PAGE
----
23 23  The most widely used college admission test in the U.S. (more than 2.8 million students annually)  Accepted by all colleges and universities across the country  Used to connect students to college advising, majors, career exploration, scholarships, and campus life p. 13

24 24 Test Details  A curriculum-based achievement test  Measures college and career readiness in: –English, mathematics, reading, and science –Optional Writing Test (included in Hawaii state testing)  Noncognitive Components –High School Course/Grade Information –ACT Interest Inventory –Student Profile Section  Timed: –Multiple Choice Sections: 2 hours and 55 minutes –Optional Writing Test: 30 minutes  Educational Opportunity Service (EOS) p.13

25 25 p.17

26 26 Meet Ann  Wants to major in Accounting  Not sure how to narrow down her college choices  Really enjoys her English classes but is challenged by math and science  Hopes to take honors courses in college  Participates in Junior ROTC  Works part time on weekends at a local restaurant to save money for college expenses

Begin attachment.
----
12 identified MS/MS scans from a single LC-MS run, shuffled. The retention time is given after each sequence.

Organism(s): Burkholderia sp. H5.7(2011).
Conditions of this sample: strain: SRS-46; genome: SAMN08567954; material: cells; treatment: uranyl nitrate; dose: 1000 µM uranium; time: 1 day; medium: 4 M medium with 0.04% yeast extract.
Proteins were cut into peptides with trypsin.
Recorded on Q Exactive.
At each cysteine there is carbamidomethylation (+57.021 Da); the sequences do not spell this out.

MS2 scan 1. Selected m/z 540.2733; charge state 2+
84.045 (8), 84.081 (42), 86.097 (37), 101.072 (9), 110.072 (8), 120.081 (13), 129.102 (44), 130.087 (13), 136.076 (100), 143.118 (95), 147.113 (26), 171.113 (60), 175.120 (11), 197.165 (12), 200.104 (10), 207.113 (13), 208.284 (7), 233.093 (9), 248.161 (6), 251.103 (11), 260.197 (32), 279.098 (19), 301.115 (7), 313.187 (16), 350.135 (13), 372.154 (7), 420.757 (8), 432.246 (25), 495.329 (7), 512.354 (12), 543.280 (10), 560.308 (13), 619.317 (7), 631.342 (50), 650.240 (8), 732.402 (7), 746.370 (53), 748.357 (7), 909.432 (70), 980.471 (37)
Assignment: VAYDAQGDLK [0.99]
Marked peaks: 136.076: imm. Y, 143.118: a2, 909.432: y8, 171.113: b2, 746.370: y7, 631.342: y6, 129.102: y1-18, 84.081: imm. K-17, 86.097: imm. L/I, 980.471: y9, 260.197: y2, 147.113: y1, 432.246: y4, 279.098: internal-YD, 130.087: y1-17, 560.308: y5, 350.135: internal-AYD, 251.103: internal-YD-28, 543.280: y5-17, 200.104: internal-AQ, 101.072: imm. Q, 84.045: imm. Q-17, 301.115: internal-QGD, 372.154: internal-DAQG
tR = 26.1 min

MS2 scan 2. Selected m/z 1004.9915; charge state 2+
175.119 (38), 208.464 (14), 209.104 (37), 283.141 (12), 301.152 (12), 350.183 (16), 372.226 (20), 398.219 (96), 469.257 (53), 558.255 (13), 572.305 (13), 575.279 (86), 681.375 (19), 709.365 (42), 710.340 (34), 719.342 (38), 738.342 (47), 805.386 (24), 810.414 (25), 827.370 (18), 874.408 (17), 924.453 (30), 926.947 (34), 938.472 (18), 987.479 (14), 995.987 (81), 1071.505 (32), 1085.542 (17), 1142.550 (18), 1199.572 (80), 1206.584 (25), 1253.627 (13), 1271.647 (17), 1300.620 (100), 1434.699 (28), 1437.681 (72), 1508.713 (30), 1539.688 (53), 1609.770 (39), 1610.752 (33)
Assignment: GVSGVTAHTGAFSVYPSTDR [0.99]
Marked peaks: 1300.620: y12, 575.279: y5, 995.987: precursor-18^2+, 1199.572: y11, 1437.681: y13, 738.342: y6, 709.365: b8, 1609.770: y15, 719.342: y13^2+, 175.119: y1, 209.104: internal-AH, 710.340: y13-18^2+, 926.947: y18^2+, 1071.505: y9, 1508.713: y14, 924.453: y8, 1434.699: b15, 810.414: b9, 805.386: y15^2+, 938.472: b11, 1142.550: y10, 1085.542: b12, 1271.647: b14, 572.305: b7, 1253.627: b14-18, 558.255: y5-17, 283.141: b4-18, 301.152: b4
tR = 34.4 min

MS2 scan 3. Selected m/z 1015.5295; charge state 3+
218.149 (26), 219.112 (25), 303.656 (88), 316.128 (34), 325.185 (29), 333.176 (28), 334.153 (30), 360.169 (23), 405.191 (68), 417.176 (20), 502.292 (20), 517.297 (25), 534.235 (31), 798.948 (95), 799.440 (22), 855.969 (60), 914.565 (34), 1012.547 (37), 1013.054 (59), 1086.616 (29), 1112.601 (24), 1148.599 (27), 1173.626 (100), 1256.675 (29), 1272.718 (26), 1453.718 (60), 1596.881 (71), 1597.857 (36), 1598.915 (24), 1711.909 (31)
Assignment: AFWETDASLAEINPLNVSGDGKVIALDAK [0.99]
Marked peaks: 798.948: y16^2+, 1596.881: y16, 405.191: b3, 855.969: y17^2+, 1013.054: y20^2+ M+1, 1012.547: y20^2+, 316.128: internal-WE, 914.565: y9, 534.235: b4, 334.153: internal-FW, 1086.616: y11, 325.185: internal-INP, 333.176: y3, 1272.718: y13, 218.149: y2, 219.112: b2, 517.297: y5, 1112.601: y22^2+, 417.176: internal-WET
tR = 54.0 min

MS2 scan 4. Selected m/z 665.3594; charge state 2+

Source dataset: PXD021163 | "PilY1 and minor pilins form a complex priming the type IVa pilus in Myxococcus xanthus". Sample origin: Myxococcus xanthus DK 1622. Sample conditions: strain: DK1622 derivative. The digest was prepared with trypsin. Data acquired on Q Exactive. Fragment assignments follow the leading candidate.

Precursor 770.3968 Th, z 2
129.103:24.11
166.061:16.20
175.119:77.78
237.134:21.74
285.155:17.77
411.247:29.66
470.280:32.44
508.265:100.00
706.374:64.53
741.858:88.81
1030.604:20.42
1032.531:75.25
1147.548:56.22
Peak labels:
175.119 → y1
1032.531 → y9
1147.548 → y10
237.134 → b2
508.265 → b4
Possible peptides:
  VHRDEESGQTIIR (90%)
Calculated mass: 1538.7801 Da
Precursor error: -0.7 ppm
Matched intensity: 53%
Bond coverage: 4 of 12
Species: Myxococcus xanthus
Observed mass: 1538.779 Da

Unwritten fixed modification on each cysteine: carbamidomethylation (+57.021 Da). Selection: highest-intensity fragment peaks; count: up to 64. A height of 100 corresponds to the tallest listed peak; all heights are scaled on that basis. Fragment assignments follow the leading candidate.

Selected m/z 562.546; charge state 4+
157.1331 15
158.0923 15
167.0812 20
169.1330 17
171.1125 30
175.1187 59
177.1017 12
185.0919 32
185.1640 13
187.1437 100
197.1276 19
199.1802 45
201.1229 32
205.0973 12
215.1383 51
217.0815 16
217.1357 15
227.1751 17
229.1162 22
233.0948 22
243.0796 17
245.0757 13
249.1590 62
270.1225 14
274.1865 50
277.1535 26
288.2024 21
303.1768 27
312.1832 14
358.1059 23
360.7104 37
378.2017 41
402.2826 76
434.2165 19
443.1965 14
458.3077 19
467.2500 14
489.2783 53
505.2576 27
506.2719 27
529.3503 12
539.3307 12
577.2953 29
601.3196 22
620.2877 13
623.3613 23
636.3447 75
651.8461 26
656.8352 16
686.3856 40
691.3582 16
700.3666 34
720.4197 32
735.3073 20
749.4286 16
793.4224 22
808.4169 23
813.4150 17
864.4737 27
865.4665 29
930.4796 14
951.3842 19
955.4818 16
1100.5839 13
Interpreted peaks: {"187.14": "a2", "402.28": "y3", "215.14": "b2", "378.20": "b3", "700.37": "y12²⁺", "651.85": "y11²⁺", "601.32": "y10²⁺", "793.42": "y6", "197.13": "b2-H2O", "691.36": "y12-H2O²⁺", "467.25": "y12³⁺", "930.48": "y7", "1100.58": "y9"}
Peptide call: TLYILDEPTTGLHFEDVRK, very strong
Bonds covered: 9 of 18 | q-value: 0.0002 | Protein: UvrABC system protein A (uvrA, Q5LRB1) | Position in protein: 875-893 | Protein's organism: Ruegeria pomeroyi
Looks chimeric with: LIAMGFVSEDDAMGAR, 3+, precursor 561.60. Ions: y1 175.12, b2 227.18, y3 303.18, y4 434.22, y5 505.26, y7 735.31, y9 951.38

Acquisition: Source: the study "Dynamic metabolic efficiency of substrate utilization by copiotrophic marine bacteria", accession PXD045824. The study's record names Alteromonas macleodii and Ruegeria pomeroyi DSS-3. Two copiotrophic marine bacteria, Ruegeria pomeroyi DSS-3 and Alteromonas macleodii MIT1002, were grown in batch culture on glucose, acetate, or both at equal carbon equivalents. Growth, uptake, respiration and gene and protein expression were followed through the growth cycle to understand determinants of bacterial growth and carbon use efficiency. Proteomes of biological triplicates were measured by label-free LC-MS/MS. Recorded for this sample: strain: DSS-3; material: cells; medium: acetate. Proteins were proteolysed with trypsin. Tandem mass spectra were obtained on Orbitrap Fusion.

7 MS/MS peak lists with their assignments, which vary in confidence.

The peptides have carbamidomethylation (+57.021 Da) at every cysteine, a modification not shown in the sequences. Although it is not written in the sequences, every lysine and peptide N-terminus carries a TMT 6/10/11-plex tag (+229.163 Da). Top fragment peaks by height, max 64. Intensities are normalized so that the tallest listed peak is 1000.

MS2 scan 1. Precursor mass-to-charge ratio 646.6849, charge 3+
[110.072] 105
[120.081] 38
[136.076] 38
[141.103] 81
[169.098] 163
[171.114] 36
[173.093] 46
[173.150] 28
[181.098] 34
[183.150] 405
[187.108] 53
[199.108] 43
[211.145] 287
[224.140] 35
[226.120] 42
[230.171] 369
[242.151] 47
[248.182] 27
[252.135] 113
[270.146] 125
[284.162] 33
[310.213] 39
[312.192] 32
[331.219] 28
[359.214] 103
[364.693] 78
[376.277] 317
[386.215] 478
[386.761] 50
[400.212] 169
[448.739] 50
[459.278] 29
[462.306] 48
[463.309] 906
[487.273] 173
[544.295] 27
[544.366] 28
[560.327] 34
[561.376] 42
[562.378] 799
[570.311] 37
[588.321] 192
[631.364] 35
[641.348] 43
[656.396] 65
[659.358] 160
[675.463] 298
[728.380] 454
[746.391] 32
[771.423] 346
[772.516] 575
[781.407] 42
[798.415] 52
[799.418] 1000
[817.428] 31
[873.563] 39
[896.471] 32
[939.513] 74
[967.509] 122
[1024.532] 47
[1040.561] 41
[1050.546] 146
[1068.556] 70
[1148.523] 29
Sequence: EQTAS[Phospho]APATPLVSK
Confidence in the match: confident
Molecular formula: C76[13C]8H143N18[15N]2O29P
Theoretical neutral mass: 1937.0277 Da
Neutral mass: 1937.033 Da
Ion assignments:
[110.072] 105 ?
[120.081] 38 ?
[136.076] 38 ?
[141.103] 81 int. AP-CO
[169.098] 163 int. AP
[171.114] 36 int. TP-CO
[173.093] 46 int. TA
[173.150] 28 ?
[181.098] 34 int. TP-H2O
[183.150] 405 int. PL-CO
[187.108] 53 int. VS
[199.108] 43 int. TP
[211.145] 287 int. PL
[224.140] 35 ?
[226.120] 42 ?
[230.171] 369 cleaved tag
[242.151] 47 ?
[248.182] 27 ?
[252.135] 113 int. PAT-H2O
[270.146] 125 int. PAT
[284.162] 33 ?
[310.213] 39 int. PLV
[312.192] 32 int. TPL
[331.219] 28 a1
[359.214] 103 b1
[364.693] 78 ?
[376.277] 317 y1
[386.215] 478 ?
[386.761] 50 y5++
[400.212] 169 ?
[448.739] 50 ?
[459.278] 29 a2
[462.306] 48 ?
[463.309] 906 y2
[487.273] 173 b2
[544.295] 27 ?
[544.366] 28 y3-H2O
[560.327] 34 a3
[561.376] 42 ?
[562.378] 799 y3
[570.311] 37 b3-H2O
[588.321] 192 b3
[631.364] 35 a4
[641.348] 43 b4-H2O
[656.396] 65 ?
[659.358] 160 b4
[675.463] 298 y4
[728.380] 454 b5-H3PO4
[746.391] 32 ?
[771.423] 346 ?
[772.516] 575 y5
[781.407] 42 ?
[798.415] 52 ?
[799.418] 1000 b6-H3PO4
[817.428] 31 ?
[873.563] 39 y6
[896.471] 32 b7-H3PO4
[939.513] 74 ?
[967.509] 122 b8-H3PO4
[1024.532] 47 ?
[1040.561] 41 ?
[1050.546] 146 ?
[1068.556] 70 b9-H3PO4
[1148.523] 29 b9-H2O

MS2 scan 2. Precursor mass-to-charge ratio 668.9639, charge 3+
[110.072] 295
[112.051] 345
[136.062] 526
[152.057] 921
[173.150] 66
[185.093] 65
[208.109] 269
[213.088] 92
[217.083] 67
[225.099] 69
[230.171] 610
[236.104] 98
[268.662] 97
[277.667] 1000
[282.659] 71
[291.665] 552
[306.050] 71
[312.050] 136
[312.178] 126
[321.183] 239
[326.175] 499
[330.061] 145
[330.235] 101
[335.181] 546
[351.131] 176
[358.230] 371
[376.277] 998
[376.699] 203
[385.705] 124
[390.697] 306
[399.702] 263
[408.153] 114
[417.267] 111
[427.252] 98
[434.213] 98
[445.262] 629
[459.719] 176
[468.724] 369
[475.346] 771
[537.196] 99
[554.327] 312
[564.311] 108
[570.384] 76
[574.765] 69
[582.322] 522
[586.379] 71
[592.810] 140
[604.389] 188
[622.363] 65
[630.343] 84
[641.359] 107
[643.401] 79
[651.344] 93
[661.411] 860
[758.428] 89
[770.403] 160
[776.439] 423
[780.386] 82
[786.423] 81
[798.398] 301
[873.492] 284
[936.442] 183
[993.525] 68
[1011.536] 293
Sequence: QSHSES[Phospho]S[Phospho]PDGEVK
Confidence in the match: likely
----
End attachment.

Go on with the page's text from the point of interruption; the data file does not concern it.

27 27 ACT High School Report Meet Ann  The ACT High School Report tells us about Ann’s: –Career interests –College plans –Educational strengths & weaknesses –Areas of need

28 28 ACT High School Report Components Each report includes eight sections 1.Identifying Information 2.Scores and Norms 3.College Readiness 4.Information about Colleges 5.College Selection Items 6.Educational and Vocational Plans 7.Educational Needs and Interests 8.Interest Inventory Scores and Map Regions Academic AchievementCollege Planning Education and Career Planning p.18

29 29 1. Identifying Information p.18  Name and other identifying information  High School Code  Test Date  Graduation Year  Photo

30 30 2. ACT Scores and Norms Academic Achievement p.18

31 31 ACT Writing Test Writing Test Supplement

32 32 3. College Readiness Academic Achievement p.18

33 33 Academic Achievement for Ann ACT Scores and College Readiness Connections p.18